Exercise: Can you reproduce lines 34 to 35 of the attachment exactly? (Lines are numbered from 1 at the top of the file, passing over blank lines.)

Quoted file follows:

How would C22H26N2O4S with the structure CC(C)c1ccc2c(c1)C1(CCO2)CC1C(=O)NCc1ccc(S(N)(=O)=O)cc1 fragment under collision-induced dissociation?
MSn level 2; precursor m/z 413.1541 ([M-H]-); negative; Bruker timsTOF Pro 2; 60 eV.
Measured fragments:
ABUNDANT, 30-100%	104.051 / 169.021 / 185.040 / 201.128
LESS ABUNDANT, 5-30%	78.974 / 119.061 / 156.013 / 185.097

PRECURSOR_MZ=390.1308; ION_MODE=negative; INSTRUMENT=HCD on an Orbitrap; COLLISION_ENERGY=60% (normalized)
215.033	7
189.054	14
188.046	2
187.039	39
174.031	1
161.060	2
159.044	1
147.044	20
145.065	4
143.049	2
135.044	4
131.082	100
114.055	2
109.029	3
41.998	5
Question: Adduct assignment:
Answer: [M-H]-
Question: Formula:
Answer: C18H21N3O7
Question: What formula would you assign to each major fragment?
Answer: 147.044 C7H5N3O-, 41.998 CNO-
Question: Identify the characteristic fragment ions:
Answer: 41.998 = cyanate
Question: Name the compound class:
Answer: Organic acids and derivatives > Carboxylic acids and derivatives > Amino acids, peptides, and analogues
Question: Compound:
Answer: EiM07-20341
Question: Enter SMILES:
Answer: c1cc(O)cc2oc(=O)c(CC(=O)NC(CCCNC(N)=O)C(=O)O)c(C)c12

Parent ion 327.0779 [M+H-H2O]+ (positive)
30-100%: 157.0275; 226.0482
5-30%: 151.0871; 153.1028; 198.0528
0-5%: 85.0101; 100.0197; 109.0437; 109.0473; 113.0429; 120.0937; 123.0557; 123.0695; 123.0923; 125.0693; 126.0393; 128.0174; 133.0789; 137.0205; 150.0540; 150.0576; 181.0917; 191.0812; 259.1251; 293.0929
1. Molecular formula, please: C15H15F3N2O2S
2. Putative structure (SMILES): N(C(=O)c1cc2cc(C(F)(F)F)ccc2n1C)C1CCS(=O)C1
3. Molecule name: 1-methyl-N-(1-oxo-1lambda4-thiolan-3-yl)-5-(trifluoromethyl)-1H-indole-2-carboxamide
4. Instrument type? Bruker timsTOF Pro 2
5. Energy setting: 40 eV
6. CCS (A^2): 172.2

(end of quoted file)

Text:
Question: Enter SMILES:
Answer: c1cc(O)cc2oc(=O)c(CC(=O)NC(CCCNC(N)=O)C(=O)O)c(C)c12